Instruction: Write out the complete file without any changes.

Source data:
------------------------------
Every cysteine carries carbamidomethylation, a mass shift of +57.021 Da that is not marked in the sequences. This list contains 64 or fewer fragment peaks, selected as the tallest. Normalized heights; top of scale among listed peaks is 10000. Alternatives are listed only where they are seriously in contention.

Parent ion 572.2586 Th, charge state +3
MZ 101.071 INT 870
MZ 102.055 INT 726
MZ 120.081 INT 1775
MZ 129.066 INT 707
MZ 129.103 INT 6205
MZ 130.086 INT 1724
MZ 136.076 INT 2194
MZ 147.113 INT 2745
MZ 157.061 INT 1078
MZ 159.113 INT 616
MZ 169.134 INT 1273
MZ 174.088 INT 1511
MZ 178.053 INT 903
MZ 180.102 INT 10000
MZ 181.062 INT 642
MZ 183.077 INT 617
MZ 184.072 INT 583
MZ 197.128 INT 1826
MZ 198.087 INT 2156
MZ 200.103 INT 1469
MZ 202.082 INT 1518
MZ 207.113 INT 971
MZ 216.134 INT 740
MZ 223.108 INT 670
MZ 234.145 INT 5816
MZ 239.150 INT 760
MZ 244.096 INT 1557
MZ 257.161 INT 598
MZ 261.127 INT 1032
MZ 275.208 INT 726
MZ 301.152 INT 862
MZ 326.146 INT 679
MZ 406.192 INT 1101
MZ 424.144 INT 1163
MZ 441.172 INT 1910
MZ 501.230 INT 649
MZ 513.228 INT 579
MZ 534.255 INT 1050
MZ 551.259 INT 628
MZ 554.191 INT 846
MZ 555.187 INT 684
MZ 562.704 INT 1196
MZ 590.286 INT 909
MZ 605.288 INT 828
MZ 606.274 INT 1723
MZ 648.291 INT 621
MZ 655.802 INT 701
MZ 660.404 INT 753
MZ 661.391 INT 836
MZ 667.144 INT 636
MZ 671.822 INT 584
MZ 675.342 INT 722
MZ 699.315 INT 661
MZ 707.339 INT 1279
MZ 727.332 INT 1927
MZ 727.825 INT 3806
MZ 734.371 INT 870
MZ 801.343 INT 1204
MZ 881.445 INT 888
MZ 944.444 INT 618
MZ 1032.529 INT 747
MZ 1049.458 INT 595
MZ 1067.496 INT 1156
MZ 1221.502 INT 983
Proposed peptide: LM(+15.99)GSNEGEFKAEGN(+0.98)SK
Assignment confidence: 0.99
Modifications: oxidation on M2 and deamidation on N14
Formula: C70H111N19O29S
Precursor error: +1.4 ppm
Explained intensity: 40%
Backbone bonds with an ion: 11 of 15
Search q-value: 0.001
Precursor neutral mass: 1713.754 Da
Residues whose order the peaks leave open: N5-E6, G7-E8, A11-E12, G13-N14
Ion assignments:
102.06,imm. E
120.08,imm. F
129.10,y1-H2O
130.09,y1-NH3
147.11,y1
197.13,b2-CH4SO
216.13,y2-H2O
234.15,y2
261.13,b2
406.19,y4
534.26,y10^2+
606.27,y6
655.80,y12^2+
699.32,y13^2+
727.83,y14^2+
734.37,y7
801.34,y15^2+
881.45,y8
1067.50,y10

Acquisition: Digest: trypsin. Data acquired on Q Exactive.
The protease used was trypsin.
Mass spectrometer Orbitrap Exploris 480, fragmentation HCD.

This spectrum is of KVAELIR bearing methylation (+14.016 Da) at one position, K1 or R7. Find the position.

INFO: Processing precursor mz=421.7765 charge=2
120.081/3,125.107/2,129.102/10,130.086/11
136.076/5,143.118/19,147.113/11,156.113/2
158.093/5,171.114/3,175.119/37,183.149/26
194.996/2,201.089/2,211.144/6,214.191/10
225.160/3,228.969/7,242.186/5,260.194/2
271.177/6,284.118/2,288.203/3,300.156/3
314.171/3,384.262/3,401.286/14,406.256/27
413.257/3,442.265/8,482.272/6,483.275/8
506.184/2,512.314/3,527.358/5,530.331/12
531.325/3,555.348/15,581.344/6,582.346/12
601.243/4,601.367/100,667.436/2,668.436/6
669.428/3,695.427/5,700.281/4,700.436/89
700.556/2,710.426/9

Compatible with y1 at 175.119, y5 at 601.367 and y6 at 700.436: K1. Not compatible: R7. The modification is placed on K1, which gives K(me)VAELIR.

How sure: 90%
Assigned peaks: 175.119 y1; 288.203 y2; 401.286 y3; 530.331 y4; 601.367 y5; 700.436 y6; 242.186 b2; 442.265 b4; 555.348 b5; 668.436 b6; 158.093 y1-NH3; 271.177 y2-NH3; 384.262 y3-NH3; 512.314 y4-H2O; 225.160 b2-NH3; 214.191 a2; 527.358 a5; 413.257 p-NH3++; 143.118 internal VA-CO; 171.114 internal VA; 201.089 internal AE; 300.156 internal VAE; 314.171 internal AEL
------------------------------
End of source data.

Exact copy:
Every cysteine carries carbamidomethylation, a mass shift of +57.021 Da that is not marked in the sequences. This list contains 64 or fewer fragment peaks, selected as the tallest. Normalized heights; top of scale among listed peaks is 10000. Alternatives are listed only where they are seriously in contention.

Parent ion 572.2586 Th, charge state +3
MZ 101.071 INT 870
MZ 102.055 INT 726
MZ 120.081 INT 1775
MZ 129.066 INT 707
MZ 129.103 INT 6205
MZ 130.086 INT 1724
MZ 136.076 INT 2194
MZ 147.113 INT 2745
MZ 157.061 INT 1078
MZ 159.113 INT 616
MZ 169.134 INT 1273
MZ 174.088 INT 1511
MZ 178.053 INT 903
MZ 180.102 INT 10000
MZ 181.062 INT 642
MZ 183.077 INT 617
MZ 184.072 INT 583
MZ 197.128 INT 1826
MZ 198.087 INT 2156
MZ 200.103 INT 1469
MZ 202.082 INT 1518
MZ 207.113 INT 971
MZ 216.134 INT 740
MZ 223.108 INT 670
MZ 234.145 INT 5816
MZ 239.150 INT 760
MZ 244.096 INT 1557
MZ 257.161 INT 598
MZ 261.127 INT 1032
MZ 275.208 INT 726
MZ 301.152 INT 862
MZ 326.146 INT 679
MZ 406.192 INT 1101
MZ 424.144 INT 1163
MZ 441.172 INT 1910
MZ 501.230 INT 649
MZ 513.228 INT 579
MZ 534.255 INT 1050
MZ 551.259 INT 628
MZ 554.191 INT 846
MZ 555.187 INT 684
MZ 562.704 INT 1196
MZ 590.286 INT 909
MZ 605.288 INT 828
MZ 606.274 INT 1723
MZ 648.291 INT 621
MZ 655.802 INT 701
MZ 660.404 INT 753
MZ 661.391 INT 836
MZ 667.144 INT 636
MZ 671.822 INT 584
MZ 675.342 INT 722
MZ 699.315 INT 661
MZ 707.339 INT 1279
MZ 727.332 INT 1927
MZ 727.825 INT 3806
MZ 734.371 INT 870
MZ 801.343 INT 1204
MZ 881.445 INT 888
MZ 944.444 INT 618
MZ 1032.529 INT 747
MZ 1049.458 INT 595
MZ 1067.496 INT 1156
MZ 1221.502 INT 983
Proposed peptide: LM(+15.99)GSNEGEFKAEGN(+0.98)SK
Assignment confidence: 0.99
Modifications: oxidation on M2 and deamidation on N14
Formula: C70H111N19O29S
Precursor error: +1.4 ppm
Explained intensity: 40%
Backbone bonds with an ion: 11 of 15
Search q-value: 0.001
Precursor neutral mass: 1713.754 Da
Residues whose order the peaks leave open: N5-E6, G7-E8, A11-E12, G13-N14
Ion assignments:
102.06,imm. E
120.08,imm. F
129.10,y1-H2O
130.09,y1-NH3
147.11,y1
197.13,b2-CH4SO
216.13,y2-H2O
234.15,y2
261.13,b2
406.19,y4
534.26,y10^2+
606.27,y6
655.80,y12^2+
699.32,y13^2+
727.83,y14^2+
734.37,y7
801.34,y15^2+
881.45,y8
1067.50,y10

Acquisition: Digest: trypsin. Data acquired on Q Exactive.
The protease used was trypsin.
Mass spectrometer Orbitrap Exploris 480, fragmentation HCD.

This spectrum is of KVAELIR bearing methylation (+14.016 Da) at one position, K1 or R7. Find the position.

INFO: Processing precursor mz=421.7765 charge=2
120.081/3,125.107/2,129.102/10,130.086/11
136.076/5,143.118/19,147.113/11,156.113/2
158.093/5,171.114/3,175.119/37,183.149/26
194.996/2,201.089/2,211.144/6,214.191/10
225.160/3,228.969/7,242.186/5,260.194/2
271.177/6,284.118/2,288.203/3,300.156/3
314.171/3,384.262/3,401.286/14,406.256/27
413.257/3,442.265/8,482.272/6,483.275/8
506.184/2,512.314/3,527.358/5,530.331/12
531.325/3,555.348/15,581.344/6,582.346/12
601.243/4,601.367/100,667.436/2,668.436/6
669.428/3,695.427/5,700.281/4,700.436/89
700.556/2,710.426/9

Compatible with y1 at 175.119, y5 at 601.367 and y6 at 700.436: K1. Not compatible: R7. The modification is placed on K1, which gives K(me)VAELIR.

How sure: 90%
Assigned peaks: 175.119 y1; 288.203 y2; 401.286 y3; 530.331 y4; 601.367 y5; 700.436 y6; 242.186 b2; 442.265 b4; 555.348 b5; 668.436 b6; 158.093 y1-NH3; 271.177 y2-NH3; 384.262 y3-NH3; 512.314 y4-H2O; 225.160 b2-NH3; 214.191 a2; 527.358 a5; 413.257 p-NH3++; 143.118 internal VA-CO; 171.114 internal VA; 201.089 internal AE; 300.156 internal VAE; 314.171 internal AEL